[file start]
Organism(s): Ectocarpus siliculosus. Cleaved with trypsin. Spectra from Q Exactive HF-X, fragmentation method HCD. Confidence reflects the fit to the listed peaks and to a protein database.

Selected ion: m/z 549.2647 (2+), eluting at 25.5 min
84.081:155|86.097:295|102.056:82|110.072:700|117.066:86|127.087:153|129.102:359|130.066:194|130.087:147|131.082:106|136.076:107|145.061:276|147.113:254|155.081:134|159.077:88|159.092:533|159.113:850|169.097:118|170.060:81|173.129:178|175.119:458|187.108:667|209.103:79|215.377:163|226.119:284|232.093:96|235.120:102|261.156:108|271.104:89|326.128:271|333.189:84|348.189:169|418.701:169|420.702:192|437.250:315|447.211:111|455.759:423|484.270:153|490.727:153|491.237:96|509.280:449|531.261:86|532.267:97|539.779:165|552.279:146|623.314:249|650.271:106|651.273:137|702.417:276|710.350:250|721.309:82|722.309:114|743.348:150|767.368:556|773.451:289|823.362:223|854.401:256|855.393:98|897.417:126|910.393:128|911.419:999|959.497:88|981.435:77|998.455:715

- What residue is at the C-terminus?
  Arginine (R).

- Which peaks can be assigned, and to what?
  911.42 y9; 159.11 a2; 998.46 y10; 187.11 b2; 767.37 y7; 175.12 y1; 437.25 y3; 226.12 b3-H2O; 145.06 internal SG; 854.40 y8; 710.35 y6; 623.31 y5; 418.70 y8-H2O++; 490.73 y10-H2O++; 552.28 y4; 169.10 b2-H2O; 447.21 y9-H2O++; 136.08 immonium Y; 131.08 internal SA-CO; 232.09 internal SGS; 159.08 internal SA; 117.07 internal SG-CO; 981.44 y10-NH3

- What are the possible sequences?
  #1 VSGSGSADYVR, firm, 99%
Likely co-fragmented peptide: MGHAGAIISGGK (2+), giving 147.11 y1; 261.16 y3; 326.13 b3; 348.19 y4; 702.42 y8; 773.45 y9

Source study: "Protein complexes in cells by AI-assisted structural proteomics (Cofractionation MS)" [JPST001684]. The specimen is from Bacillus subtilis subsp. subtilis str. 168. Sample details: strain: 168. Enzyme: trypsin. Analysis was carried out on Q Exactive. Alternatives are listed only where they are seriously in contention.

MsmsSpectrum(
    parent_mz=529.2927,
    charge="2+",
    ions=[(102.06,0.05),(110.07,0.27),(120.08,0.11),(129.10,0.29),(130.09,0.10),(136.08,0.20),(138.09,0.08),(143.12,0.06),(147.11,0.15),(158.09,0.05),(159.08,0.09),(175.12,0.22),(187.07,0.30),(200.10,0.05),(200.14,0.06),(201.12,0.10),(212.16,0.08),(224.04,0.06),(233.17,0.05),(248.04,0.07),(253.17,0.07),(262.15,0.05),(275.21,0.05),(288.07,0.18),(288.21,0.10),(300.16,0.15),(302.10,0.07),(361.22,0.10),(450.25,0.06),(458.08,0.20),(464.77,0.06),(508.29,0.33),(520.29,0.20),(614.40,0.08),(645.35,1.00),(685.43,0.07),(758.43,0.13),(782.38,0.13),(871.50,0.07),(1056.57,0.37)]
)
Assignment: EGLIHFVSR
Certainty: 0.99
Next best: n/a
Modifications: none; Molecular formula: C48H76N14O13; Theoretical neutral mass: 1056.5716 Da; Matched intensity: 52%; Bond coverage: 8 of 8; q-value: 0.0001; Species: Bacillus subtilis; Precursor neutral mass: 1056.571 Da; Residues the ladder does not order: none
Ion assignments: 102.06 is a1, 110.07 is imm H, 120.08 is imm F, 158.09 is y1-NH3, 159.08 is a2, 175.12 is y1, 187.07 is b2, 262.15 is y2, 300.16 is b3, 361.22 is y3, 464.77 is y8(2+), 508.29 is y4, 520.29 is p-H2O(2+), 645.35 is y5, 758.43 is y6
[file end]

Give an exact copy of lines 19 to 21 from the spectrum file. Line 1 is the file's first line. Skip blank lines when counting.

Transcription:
Next best: n/a
Modifications: none; Molecular formula: C48H76N14O13; Theoretical neutral mass: 1056.5716 Da; Matched intensity: 52%; Bond coverage: 8 of 8; q-value: 0.0001; Species: Bacillus subtilis; Precursor neutral mass: 1056.571 Da; Residues the ladder does not order: none
Ion assignments: 102.06 is a1, 110.07 is imm H, 120.08 is imm F, 158.09 is y1-NH3, 159.08 is a2, 175.12 is y1, 187.07 is b2, 262.15 is y2, 300.16 is b3, 361.22 is y3, 464.77 is y8(2+), 508.29 is y4, 520.29 is p-H2O(2+), 645.35 is y5, 758.43 is y6